, Port Arthur, Texas

February 9, 2013

People flock to downtown Port Arthur for Mardi Gras

Brooke Crum
The Port Arthur News

PORT ARTHUR — Kathryn Monk has been attending Mardi Gras of Southeast Texas for the past 21 years — since its inception.

“To me, it’s what’s keeping Port Arthur alive,” she said.

Indeed, people lined the streets of downtown Port Arthur in droves Saturday afternoon, playing games, eating fried foods and drinking from disposable containers in front of the faded facades of vacant buildings — an incongruous sight not seen at any other time of year.

Monk makes her way along Procter Street every year — rain or shine. The Port Arthur resident came out last year to celebrate the season, despite the several inches of rainfall that drenched Southeast Texas.

For Monk, keeping her Mardi Gras spirit alive means donning an assortment of elaborate, multicolored hats — each as unique as the next. Every year, she purchases a hat from Alice Thibeault, whose sugar skull-inspired mask appeared in a Budweiser commercial that debuted during Super Bowl XLVII.

At Thibeault’s shop, Originals by Alice in Nederland, Monk picked up a hat completely covered by blue, purple and black feathers and sequins. Some of the feathers were taller than she was.

“I love them,” Monk said. “You should come to Mardi Gras with a hat.”

But Monk was not the only one sporting a hat Saturday. Jerry Brown and his Capuchin monkey, Django, both wore different styles of top hats as they strolled along Procter Street, drawing attention wherever they went.

Do not get it mixed though, Brown said, for his monkey was not named after the recently released Quentin Tarantino film, “Django Unchained.”

Django (the monkey) is 21 years old. She enjoys chewing on the ends of pens and listening to Brown play the accordion. But she did get a little jealous when Brown performed a trick that bended and broke a metal fork in half.

“Is it metal, or is it mental?” Brown asked as the fork seemed to melt in his hands.

This was Brown’s and Django’s sixth year at Mardi Gras of Southeast Texas. They make the trip every year from Lancaster, Pa., to Port Arthur, stopping off in Georgetown to visit Brown’s 91-year-old mother. It’s a tradition.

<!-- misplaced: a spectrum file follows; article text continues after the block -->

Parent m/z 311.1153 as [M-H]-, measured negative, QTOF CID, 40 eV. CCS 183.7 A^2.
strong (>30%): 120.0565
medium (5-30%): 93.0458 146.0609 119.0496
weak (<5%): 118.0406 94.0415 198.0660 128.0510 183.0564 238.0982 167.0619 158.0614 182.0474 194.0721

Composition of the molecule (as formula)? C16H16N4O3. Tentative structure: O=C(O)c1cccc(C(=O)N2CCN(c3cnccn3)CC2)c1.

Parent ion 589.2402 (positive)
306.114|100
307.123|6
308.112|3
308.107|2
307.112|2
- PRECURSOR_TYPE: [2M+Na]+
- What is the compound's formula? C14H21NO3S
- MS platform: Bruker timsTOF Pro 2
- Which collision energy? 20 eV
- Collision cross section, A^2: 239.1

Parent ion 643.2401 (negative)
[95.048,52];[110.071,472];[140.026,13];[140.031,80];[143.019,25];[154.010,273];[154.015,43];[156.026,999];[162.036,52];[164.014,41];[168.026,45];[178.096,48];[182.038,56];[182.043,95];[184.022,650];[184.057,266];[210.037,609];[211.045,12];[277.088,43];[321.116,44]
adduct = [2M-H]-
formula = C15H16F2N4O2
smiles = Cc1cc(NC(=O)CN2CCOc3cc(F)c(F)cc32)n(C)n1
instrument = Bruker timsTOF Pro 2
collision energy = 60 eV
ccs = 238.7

“They like me, and I like them,” Brown said.

Django wasn’t the only Capuchin monkey at Mardi Gras. Norris and his monkey, Jo Jo, returned to Mardi Gras of Southeast Texas this year after enjoying their time at last year’s celebration so much.

Norris and Jo Jo traveled from Ingleside, near Aransas Pass, to Port Arthur to attend Mardi Gras for the second consecutive year. People could get their pictures taken with Jo Jo for a dollar, and the monkey would either pose or perch on people’s shoulders in his red suit.

If you’re not into monkeys, you could get your picture taken with Oliver, an African Watusi, for $10. The Watusi are a breed of cattle native to Africa that have distinctive horns capable of growing up to 8 feet long from tip to tip, according to Oliver’s sign.

There was face-painting, cartoon-drawing and fire-juggling. Games, music and rides for all ages and sizes lined the typically empty lots along Procter Street while the deeply detailed and brightly painted floats waited along the seawall for the parade to start.

Sunday’s festivities begin at 2 p.m. with the Munchkin Parade, which starts at Atlanta Avenue and ends at Austin Avenue. Gregg Martinez and the Delta Kings perform at 3 p.m., and C.J. Chenier and the Red Hot Louisiana Band go on at 6:20 p.m.

The final parade, the Richard Industrial Group Motor Parade, begins at 4 p.m. at the Rosehill Park, concluding its march at Houston Avenue.


twitter: @broocrum